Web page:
Sri Guru Amar Das Ji and The horse trader
A rich Muslim horse dealer named alayar, a native of Delhi, who had returned from Arabia though Kabul with five hundred horses, arrived at the Bias. He had intended to proceed to his native city, where he hoped to find a good market, but was unable continue his journey as the river was flooded, and the boatmen did not think their boats where sufficiently strong to withstand the current. ImageThe following morning he saw Bhai Paro, on his way to the Guru as usual, plunge his horse into the foaming river and reach the opposite shore in safety. The horse dealer met him on his return and complimented him on the feat he had performed. Bhai Paro said that there was nothing wonderful about his crossing a swollen river. The true Guru, to wholm he daily went to do homage, caused thousands of souls to swim across the still more dangerous ocean of the world. Alayar was anxious to behold so great a being, so he arranged with Paro on the next occasion to sit behind him on his horse, and thus cross the river and visit the Guru with him.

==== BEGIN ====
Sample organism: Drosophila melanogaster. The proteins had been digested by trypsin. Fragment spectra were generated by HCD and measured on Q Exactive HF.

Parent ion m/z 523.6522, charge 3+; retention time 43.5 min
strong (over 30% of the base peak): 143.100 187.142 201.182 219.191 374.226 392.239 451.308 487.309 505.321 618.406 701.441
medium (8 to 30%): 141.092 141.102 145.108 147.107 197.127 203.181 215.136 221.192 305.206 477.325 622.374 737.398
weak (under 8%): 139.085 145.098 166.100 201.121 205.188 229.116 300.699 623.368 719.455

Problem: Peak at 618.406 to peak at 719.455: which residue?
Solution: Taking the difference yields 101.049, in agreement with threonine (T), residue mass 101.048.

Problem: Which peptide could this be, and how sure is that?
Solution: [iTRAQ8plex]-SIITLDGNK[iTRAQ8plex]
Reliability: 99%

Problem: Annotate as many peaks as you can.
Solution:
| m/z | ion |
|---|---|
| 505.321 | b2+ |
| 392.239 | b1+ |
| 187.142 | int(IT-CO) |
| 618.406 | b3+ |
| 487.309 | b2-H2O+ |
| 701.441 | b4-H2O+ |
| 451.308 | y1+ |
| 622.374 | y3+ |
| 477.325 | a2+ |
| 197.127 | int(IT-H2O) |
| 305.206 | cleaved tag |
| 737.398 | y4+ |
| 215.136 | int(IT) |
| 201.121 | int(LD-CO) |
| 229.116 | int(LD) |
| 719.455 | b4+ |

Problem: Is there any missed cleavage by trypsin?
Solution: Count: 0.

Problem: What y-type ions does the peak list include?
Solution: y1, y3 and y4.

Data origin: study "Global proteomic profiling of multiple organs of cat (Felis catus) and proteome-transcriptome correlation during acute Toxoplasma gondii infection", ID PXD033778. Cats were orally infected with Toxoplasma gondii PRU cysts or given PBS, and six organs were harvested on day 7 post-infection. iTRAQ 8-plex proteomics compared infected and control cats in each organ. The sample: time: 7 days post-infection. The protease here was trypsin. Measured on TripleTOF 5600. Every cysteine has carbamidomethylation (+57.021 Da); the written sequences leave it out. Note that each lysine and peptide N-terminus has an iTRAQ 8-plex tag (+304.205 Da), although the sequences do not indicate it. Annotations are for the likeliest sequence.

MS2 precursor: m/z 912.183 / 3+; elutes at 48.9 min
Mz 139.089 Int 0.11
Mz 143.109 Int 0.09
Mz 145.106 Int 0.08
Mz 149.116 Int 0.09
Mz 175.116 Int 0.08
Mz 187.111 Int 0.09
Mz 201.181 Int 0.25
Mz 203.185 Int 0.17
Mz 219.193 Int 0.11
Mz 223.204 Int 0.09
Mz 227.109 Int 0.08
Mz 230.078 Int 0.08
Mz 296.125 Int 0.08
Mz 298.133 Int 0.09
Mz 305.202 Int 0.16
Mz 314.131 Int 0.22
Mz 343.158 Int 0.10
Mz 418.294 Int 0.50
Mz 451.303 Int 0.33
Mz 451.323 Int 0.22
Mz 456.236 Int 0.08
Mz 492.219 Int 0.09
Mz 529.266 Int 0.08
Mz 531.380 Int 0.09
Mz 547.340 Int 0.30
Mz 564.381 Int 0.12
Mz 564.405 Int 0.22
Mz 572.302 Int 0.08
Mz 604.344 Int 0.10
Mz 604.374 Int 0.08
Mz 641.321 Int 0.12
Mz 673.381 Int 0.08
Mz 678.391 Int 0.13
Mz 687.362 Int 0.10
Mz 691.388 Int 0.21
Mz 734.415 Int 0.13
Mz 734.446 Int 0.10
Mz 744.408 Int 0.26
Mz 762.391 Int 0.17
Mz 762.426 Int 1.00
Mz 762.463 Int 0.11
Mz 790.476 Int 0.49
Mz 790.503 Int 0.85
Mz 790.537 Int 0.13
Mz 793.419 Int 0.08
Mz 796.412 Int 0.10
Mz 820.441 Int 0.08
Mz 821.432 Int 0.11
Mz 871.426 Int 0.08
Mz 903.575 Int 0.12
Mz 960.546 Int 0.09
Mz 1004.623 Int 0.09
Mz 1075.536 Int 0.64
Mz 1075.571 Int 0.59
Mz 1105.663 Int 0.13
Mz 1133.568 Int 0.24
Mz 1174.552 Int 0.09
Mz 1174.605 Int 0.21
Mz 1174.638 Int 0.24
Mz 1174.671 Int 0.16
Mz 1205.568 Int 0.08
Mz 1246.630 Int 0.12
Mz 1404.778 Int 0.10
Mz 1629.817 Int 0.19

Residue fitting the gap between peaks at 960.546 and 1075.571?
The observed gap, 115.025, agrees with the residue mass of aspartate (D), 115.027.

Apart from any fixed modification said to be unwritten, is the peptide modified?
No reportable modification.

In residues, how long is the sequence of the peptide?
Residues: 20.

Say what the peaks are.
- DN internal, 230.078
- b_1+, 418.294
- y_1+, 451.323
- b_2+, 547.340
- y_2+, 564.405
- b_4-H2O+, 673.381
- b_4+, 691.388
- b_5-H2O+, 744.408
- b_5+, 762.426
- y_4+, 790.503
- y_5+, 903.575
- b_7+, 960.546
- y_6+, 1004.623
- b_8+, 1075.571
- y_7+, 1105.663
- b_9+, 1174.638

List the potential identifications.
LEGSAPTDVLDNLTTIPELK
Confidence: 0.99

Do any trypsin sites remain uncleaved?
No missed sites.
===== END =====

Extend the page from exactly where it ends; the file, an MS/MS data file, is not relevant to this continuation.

Alayar was delighted on seeing the Guru, hearing his words, and witnessing the devotion of his Sikhs. Filled with enthusiasm and humility he mentally desired th Guru’s leavings. The Guru divined his wish and offered him the dish from which he had eaten. The Guru’s attention was then attracted to his name, and he said, ‘It is difficult to become the friend (yar) of God (allah) but I will make God your master and you, his servant’.
Thus, Alayar was made a priest and freed from all doubts, evil passions, and inclinations. He henceforth drew no distinction between Hindus and Muslims, and continued as he had begun, a model of humility and divine fervour. Guru Ji in due time sent him to a place called Devantal, where the saints resided. His trade in horses was undertaken by his son. Alayar’s family ultimately settled down in Dalla where lived Bhai Paro and Bhai Lalo and other devoted servants of the Guru. Muslims of every rank accepted and reverenced Alayar under the name of Ala Shah as a pious priest.